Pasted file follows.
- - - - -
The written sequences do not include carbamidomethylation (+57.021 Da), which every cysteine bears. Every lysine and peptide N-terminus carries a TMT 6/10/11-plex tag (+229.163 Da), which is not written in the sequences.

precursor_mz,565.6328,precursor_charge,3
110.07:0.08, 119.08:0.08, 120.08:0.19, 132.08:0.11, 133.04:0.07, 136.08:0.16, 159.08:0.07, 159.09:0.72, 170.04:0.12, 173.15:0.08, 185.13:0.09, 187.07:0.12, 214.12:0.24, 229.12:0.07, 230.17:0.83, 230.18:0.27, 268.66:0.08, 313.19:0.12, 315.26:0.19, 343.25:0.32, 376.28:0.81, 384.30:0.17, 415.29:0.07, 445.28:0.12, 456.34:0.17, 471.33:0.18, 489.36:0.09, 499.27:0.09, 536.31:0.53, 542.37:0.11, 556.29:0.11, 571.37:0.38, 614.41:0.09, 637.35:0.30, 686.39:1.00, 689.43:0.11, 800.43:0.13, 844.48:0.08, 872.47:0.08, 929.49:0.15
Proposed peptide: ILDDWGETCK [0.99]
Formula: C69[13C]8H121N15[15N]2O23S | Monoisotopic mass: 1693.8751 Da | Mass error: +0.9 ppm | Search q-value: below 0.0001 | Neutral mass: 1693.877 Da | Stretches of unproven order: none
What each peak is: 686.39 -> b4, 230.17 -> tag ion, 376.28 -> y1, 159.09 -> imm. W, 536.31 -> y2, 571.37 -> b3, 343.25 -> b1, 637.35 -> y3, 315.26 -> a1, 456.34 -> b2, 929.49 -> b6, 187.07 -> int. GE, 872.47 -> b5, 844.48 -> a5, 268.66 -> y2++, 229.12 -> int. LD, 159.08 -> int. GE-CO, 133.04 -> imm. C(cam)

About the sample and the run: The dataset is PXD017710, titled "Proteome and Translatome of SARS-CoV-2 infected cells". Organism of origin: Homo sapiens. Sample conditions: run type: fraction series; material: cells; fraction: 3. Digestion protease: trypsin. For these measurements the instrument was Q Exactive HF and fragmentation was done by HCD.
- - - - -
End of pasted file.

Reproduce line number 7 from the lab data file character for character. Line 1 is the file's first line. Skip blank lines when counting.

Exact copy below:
About the sample and the run: The dataset is PXD017710, titled "Proteome and Translatome of SARS-CoV-2 infected cells". Organism of origin: Homo sapiens. Sample conditions: run type: fraction series; material: cells; fraction: 3. Digestion protease: trypsin. For these measurements the instrument was Q Exactive HF and fragmentation was done by HCD.